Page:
It follows that ending the illegal drug business — whether by eradication or by legalization — would not automatically end violence. Mexican crime-orgs could intensify other types of violent extortion (and so they have, with increased pressure on the US border), as along as they still held territories out of government control; and wars between the cartels would not cease. It is a non sequitur to argue that if the US would stop drug consumption, Mexican cartels and their violence would disappear.

A second prediction comes from historical similarities. The Mexican situation from 2000 onwards resembles the Sicilian Mafia wars that took place from the 1960s through the 1980s. The Sicilian mafias also engaged in corruption of local governments, and a system of protection/extortion covering all economic activities. Surveillance was provided by a large network of informants; and spectacular violence was used when mafiosi were challenged. As in Mexico, there were a large number of Sicilian Mafia families. The wars were multi-sided, both among the different mafia coalitions, and against the Italian national government.

The situation in Sicily was precisely what the US Mafia had organized the Commission to avoid: lengthy civil wars; public violence; and attacks on government officials. After the fall of the crime regime in 1920s Chicago headed by Al Capone — who was too blatantly public about his political control, and his drive-by machine guns in the street — the New York mafia ruled by secrecy. There was no effective Peace Commission in Sicily, no centralized organization by which the top Mafia bosses exercised selective violence to keep discipline inside the organization.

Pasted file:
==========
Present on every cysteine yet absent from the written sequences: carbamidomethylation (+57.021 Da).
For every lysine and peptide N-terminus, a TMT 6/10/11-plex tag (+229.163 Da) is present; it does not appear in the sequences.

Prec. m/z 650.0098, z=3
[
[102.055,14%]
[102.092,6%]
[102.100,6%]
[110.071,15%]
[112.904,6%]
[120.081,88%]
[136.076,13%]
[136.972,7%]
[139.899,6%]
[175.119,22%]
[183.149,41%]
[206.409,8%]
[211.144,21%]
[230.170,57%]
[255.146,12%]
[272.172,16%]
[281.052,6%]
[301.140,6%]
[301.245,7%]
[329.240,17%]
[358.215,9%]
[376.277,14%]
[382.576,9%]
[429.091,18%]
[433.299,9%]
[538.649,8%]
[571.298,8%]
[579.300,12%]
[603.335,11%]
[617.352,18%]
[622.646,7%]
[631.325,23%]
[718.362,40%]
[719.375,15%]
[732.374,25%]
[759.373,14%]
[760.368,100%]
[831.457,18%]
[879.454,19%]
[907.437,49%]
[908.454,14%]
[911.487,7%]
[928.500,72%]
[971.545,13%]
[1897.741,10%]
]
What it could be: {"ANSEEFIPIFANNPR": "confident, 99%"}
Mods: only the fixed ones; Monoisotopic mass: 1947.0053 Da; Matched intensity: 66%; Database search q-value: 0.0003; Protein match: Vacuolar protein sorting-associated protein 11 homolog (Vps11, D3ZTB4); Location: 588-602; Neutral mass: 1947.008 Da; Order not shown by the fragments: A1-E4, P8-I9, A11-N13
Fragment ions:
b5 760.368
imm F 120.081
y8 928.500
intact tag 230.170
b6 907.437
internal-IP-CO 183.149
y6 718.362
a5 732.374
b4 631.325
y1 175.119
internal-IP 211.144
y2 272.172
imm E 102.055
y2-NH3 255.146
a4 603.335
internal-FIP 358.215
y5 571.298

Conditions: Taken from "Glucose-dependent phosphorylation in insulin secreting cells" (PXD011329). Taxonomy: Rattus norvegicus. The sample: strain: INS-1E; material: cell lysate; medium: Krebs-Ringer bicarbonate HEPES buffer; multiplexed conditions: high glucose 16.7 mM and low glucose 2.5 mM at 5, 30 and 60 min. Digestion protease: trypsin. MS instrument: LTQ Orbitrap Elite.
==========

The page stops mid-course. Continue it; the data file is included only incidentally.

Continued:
The Prognosis: The Italian government won the Sicilian Mafia war; as their local war escalated into attacks on officials of the national government, the government counter-escalated until the Mafia was largely destroyed. Mexico could go the same path. It would be a long war, but winnable — it took 20-30 years for the national government to reassert control in Sicily.